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Sanchez-Aguilar, J.J., 2005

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Bibliographic Reference

Sanchez-Aguilar, J.J., 2005, Volcano seismology from around the world: Case sudies from Mount Pinatubo (Philippines), Galeras (Colombia), Mount Wrangell, and Mount Veniaminof (Alaska): University of Alaska Fairbanks, Ph.D. dissertation, 208 p., illust., maps.

Abstract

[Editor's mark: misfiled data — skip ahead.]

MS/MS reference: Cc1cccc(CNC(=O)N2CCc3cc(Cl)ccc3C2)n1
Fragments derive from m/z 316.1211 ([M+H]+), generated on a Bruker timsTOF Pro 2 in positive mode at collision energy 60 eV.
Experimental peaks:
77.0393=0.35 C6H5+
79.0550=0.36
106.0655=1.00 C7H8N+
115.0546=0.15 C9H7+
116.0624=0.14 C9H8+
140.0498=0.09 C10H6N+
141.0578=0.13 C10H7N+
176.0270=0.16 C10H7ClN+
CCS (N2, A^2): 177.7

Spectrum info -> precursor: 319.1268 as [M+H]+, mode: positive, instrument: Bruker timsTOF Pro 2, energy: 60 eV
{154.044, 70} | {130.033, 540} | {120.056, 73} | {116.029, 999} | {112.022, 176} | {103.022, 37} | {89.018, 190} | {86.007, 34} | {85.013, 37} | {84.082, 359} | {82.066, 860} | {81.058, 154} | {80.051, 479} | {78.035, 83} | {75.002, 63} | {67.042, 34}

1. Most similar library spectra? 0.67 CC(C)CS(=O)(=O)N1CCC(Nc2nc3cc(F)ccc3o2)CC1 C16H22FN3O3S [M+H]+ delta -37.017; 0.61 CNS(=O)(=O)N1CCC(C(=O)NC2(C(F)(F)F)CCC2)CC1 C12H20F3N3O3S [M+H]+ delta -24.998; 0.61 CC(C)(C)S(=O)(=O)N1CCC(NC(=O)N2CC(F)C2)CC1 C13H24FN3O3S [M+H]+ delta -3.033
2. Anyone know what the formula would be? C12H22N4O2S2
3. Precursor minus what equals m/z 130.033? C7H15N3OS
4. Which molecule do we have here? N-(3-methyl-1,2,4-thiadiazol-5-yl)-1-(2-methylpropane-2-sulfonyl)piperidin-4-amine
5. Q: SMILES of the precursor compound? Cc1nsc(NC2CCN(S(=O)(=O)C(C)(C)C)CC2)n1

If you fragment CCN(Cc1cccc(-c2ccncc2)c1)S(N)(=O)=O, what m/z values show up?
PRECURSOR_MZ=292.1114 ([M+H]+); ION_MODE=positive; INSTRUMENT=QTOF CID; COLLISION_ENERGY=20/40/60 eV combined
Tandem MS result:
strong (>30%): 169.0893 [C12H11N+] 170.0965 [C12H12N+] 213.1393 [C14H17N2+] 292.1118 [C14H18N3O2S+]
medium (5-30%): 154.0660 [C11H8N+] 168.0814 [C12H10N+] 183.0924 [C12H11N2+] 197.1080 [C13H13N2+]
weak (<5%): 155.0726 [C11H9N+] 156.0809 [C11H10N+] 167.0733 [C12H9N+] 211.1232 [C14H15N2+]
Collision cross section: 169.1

A compilation of research papers in volcano seismology is presented: (1) to study the configuration of magma systems beneath volcanoes, (2) to describe unexpected effects of the shaking from a regional earthquake on volcanic systems, and (3) to integrate seismicity investigations into a conceptual model for the magma system of a volcano. This work was undertaken because much research in volcano seismology is needed to help in hazard assessment. The possible configuration of magma systems beneath Mount Pinatubo, Philippines, and Galeras Volcano, Colombia, is studied with b -value mapping. We suggest models for earthquake-volcano interactions by studying the declines in local seismicity at Mt. Wrangell and Mt. Veniaminof, Alaska, following the 3 November 2002 Denali fault earthquake (DFE). Finally, a model for the magmatic-hydrothermal system beneath Mt. Veniaminof is proposed by deriving a velocity model and relocating the earthquakes, and by studying the temporal changes of frequencies and attenuation (Q) at the source of long-period (LP) events. Results from b-value mapping confirm that volcanoes are characterized by localized zones of high b -values, and also indicate that the internal structure of volcanoes is variable. Analyses of the background seismicity at Mt. Veniaminof suggest that earthquakes result from locally-induced stresses and that LP events may represent the response of a shallow hydrothermal system to heat input from below. The study of declines in seismicity at Mt. Wrangell and Mt. Veniaminof volcanoes following the DFE indicates that the dynamic shaking from regional shocks can physically damage a volcano and together with the static stress changes can affect the local seismicity for extended periods. We conclude that the use of simple methods allows a better understanding of the seismicity at volcanoes in Alaska, but most importantly in developing countries where the small number of seismograph stations puts challenging limitations for research.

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